A lion statue stands at the entrance to an amusement building that was destroyed during the Russian invasion in the grounds of Dobropark. Photograph: Christopher Furlong/Getty Images

Sweden’s foreign minister Ann Linde has had a little more to say about Turkey’s objections to her country joining Nato, having spoken in parliament on the topic earlier. [see 8.27am]

“We take Turkey’s security very seriously and we will as a Nato member contribute to security for all Nato members, Turkey included,” Reuters reports she told a news conference later in the day.

Linde said Swedish membership of Nato could “change the conditions for arms exports within our national regulatory framework”.

The minister said talks between representatives of Sweden, Finland, Turkey and Nato were being held in a constructive spirit. However, asked at the news conference in what way talks were constructive, she could only reply: “They are not called off.”

She said she had been very surprised by Turkey’s objections, which were first voiced publicly shortly after applications were handed in. She said that before the application had been made, “we had had talks with Turkey where they had said that ‘we certainly have views on various things that we can discuss where we aren’t of the same opinion, but we welcome Sweden and Finland’”.

Germany will assist Ukraine in providing medical support for war victims by helping build trauma centres for the wounded, donating prosthetic limbs and deploying German doctors to the country, its health minister, Karl Lauterbach, said.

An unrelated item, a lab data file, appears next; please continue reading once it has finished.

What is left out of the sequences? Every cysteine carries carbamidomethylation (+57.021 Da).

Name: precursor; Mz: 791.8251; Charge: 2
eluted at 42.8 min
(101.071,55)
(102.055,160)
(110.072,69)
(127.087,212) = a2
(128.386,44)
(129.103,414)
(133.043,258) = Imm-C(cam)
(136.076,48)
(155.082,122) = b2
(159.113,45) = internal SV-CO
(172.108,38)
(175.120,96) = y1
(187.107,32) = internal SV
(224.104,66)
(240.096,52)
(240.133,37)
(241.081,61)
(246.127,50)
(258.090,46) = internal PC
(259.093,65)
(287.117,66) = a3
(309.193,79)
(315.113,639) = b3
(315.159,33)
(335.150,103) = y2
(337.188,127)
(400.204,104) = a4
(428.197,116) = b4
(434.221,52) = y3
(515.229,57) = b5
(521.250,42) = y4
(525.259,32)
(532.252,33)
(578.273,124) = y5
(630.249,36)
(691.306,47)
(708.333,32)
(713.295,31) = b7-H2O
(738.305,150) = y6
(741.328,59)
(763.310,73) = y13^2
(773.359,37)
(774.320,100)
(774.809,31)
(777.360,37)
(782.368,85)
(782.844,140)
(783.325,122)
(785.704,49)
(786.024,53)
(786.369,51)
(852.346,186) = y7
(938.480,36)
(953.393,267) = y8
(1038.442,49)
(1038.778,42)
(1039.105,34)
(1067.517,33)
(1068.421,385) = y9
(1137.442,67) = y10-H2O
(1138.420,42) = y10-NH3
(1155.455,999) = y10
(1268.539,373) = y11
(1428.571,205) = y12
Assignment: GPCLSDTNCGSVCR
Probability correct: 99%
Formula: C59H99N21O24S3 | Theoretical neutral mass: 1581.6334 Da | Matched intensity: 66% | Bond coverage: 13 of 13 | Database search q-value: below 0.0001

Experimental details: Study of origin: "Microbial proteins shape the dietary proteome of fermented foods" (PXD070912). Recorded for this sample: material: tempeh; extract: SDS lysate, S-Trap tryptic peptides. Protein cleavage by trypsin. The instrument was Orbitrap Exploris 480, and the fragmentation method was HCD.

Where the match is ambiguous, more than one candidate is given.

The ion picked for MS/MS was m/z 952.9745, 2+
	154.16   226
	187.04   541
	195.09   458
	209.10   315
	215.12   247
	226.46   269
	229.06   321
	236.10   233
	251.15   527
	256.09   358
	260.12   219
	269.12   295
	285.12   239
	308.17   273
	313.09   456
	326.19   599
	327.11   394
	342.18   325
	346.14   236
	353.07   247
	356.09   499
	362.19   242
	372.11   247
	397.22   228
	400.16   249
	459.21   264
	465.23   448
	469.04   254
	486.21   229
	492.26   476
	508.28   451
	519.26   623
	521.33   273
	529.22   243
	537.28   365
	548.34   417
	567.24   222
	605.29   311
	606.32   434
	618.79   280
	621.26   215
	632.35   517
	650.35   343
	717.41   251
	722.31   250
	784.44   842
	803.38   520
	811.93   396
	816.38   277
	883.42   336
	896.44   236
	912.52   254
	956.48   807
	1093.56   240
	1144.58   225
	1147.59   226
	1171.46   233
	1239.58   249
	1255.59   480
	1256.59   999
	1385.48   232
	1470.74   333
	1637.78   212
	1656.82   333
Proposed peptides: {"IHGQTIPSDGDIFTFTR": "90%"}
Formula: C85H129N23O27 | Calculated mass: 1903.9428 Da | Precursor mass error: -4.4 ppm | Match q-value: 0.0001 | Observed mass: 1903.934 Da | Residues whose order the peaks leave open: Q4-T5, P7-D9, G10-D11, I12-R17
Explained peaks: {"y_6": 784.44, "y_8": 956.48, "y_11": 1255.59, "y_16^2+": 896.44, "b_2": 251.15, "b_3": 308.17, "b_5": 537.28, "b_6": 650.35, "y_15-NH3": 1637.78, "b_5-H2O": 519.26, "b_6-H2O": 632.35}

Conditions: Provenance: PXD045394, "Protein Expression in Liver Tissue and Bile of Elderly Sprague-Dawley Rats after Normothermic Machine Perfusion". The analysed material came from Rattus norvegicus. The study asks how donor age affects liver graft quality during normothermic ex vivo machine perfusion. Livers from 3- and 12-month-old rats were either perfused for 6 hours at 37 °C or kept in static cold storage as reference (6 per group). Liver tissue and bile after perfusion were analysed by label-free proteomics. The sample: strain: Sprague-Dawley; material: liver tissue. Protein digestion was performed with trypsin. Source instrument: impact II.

“Ukraine needs humanitarian aid just as urgently as it needs our military support,” the minister said during a visit to the western Ukrainian city of Lviv.

The aid would include Germany helping to supply prostheses, deploying 200 doctors in Ukraine, setting up training on treating burns and connecting some hospitals in Ukraine to a telemedicine service, the ministry said in a statement, according to Reuters.

UK defence secretary met Zelenskiy in Kyiv, says MoD

Britain’s defence secretary, Ben Wallace, travelled to Kyiv to meet President Volodymyr Zelenskiy and his defence minister, Oleksii Reznikov, to discuss the UK’s support of Ukraine.

In a statement, the UK’s Ministry of Defence said:

The working visit took place this week to allow the defence secretary to hear first-hand how the operational needs of Ukraine’s armed forces are developing as the nature of the conflict continues to change.

This will ensure that the UK’s continued support is evolving to meet those requirements and is tailored to the situation on the ground.

Wallace met Reznikov on the first of the two-day visit, before speaking with Zelenskiy about how the UK would continue to give support “to meet Ukraine’s needs as the conflict enters a different phase”, the MoD said.

The statement continued:

The three agreed to work even more closely going forward in support of their shared goal of enabling Ukraine to liberate itself from illegal Russian occupation.

They also discussed the range of equipment and training the UK is currently providing, and what further support we can offer to help Ukrainian forces to defend their country.

A video posted on Zelenskiy’s Telegram account shows Wallace telling the president that he is doing an “amazing job”, the BBC’s Nick Beake reports.

NEW: UK Defence Secretary @BWallaceMP has met Ukraine’s President Zelensky in Kyiv.